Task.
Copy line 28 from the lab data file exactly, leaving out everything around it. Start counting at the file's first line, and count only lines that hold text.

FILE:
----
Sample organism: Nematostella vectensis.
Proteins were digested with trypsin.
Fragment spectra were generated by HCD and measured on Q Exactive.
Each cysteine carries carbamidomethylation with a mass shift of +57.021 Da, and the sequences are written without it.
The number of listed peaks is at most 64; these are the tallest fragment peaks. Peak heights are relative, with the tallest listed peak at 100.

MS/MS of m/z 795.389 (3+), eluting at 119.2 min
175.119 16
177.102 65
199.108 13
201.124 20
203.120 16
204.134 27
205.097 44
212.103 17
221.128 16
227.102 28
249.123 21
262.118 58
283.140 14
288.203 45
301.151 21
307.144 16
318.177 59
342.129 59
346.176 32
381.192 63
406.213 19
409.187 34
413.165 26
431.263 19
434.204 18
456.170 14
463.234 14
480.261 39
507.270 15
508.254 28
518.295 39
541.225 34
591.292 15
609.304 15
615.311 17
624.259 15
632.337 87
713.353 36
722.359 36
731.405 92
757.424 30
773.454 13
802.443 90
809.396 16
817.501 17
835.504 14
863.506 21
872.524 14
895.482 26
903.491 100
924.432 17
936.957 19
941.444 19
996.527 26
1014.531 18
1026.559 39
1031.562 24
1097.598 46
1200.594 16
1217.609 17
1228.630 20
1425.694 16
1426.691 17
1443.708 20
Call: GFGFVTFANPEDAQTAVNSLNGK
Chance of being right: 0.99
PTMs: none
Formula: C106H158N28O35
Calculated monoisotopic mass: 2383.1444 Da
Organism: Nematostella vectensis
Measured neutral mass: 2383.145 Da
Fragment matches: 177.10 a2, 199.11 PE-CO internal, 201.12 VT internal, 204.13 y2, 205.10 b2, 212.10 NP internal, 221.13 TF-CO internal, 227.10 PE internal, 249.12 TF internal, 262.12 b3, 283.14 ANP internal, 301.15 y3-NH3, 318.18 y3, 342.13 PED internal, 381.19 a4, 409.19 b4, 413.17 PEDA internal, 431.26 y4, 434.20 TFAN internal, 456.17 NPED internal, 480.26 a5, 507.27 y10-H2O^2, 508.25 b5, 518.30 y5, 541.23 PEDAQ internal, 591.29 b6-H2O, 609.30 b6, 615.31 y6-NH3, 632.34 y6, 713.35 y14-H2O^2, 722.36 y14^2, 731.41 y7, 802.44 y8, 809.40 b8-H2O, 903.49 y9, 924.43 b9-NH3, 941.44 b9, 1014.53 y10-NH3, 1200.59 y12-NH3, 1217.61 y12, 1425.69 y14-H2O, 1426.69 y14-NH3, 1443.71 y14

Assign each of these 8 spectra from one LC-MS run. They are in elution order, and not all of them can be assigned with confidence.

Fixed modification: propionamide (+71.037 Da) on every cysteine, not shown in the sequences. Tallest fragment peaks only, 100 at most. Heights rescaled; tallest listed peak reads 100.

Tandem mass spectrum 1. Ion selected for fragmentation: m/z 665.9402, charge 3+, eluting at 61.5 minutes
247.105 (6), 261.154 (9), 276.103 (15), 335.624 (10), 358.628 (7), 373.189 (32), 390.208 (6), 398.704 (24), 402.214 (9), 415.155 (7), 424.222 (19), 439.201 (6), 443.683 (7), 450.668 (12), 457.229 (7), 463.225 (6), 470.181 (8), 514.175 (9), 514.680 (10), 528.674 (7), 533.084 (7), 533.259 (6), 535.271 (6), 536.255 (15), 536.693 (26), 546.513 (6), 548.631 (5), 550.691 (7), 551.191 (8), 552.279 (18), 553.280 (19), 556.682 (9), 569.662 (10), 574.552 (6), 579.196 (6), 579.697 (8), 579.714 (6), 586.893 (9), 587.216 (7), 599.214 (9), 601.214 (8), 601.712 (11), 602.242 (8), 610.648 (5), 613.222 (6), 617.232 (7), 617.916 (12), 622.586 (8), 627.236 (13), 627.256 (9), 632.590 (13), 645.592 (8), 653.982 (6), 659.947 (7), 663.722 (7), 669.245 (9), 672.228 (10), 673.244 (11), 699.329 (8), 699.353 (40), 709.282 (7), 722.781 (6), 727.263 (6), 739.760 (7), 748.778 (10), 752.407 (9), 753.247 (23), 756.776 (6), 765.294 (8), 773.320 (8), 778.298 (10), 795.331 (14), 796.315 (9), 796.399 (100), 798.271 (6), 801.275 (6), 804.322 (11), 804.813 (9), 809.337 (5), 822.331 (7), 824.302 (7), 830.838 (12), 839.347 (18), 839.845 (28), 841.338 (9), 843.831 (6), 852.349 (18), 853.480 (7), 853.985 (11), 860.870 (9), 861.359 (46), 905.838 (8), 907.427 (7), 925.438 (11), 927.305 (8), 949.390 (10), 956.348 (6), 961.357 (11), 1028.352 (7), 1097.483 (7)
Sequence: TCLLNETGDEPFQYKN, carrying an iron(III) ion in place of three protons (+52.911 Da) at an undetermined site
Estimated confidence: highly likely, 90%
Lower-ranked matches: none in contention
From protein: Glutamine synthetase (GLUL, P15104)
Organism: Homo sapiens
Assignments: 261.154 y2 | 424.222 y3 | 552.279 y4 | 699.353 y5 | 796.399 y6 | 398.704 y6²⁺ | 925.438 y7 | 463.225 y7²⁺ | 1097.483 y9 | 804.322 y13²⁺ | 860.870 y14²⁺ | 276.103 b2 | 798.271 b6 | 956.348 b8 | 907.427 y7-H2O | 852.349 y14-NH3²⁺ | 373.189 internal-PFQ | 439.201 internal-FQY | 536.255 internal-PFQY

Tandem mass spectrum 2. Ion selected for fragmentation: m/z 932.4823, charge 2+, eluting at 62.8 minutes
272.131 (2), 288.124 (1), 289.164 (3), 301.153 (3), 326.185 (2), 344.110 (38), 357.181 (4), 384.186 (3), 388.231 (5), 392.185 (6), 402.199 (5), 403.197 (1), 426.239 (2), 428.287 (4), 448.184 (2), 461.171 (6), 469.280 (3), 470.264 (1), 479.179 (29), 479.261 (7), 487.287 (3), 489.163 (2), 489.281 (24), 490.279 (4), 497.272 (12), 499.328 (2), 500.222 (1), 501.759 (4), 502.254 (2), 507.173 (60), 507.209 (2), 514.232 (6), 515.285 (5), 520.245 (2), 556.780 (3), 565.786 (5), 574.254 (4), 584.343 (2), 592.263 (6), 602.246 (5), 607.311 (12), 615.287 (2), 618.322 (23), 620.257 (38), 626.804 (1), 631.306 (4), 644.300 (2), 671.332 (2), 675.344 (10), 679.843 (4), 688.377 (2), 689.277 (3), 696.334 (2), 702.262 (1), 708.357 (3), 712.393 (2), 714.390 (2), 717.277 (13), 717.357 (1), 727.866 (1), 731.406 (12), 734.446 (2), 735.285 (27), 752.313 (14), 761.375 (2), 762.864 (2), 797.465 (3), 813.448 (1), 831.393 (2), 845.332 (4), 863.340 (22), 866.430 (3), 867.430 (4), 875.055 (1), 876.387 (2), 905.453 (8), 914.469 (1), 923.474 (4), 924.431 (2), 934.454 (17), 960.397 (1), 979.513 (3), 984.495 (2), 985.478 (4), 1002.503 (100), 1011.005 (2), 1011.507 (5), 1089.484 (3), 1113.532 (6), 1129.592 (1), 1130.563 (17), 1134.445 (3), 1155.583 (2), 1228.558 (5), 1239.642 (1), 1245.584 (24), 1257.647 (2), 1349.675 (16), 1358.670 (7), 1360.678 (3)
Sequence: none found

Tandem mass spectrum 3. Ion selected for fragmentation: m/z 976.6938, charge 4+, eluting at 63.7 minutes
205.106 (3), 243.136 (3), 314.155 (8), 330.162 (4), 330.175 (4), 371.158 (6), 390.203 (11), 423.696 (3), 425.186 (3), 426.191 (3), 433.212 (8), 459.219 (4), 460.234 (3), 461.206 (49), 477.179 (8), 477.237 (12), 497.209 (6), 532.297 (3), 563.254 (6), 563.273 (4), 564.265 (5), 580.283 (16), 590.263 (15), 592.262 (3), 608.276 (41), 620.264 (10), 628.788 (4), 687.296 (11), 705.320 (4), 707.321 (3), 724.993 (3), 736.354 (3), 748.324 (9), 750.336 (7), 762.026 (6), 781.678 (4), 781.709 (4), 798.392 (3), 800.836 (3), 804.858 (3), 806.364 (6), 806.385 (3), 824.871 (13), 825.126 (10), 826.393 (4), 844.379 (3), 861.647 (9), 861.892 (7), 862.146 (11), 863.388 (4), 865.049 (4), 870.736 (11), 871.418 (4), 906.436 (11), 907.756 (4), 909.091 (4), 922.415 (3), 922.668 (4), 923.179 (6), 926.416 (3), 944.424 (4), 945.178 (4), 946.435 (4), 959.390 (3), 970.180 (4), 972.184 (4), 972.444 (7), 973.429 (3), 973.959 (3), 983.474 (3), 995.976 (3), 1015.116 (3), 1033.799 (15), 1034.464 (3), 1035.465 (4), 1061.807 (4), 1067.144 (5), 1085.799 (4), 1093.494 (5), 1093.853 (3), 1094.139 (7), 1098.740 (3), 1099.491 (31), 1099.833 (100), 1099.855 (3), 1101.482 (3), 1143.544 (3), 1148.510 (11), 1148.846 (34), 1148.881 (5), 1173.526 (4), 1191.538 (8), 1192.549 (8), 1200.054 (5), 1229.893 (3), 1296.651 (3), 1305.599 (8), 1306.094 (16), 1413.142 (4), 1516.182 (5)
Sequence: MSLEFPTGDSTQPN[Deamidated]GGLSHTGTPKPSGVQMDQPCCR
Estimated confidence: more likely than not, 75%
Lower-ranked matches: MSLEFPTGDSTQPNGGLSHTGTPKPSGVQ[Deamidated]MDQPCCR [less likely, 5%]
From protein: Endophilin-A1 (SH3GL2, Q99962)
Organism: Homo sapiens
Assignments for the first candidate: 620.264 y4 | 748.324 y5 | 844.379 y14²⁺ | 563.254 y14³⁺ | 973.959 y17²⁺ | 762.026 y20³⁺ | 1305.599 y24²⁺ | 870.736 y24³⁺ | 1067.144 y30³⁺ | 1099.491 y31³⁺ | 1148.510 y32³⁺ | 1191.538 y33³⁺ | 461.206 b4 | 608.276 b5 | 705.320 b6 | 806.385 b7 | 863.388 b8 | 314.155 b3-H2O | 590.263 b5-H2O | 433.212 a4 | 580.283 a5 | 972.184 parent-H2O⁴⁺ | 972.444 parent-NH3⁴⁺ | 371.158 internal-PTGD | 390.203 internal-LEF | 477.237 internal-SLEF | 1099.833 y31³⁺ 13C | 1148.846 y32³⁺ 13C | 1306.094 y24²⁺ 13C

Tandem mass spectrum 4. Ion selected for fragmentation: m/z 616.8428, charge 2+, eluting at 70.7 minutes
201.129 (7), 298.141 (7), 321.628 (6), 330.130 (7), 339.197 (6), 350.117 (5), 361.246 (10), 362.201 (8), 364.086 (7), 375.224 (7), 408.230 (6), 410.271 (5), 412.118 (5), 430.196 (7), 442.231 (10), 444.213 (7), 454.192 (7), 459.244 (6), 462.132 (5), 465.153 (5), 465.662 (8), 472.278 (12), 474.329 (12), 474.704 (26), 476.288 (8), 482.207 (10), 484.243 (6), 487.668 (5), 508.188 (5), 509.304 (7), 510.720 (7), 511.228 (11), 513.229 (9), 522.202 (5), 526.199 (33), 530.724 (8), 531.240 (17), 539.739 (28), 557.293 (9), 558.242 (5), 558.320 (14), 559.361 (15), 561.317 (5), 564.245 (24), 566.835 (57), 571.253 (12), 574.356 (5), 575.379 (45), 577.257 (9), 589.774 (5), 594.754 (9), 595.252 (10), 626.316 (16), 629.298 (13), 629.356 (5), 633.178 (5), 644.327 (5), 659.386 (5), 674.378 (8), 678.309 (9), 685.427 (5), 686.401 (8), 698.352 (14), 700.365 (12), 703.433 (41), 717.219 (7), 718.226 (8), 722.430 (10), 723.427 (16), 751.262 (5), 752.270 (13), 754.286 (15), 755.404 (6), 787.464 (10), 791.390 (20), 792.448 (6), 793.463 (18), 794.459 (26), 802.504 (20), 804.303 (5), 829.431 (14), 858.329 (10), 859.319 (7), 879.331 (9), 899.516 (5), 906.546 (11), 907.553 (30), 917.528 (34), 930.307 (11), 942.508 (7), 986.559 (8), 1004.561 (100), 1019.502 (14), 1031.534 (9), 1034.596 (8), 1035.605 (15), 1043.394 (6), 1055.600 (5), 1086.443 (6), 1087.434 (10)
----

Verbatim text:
409.187 34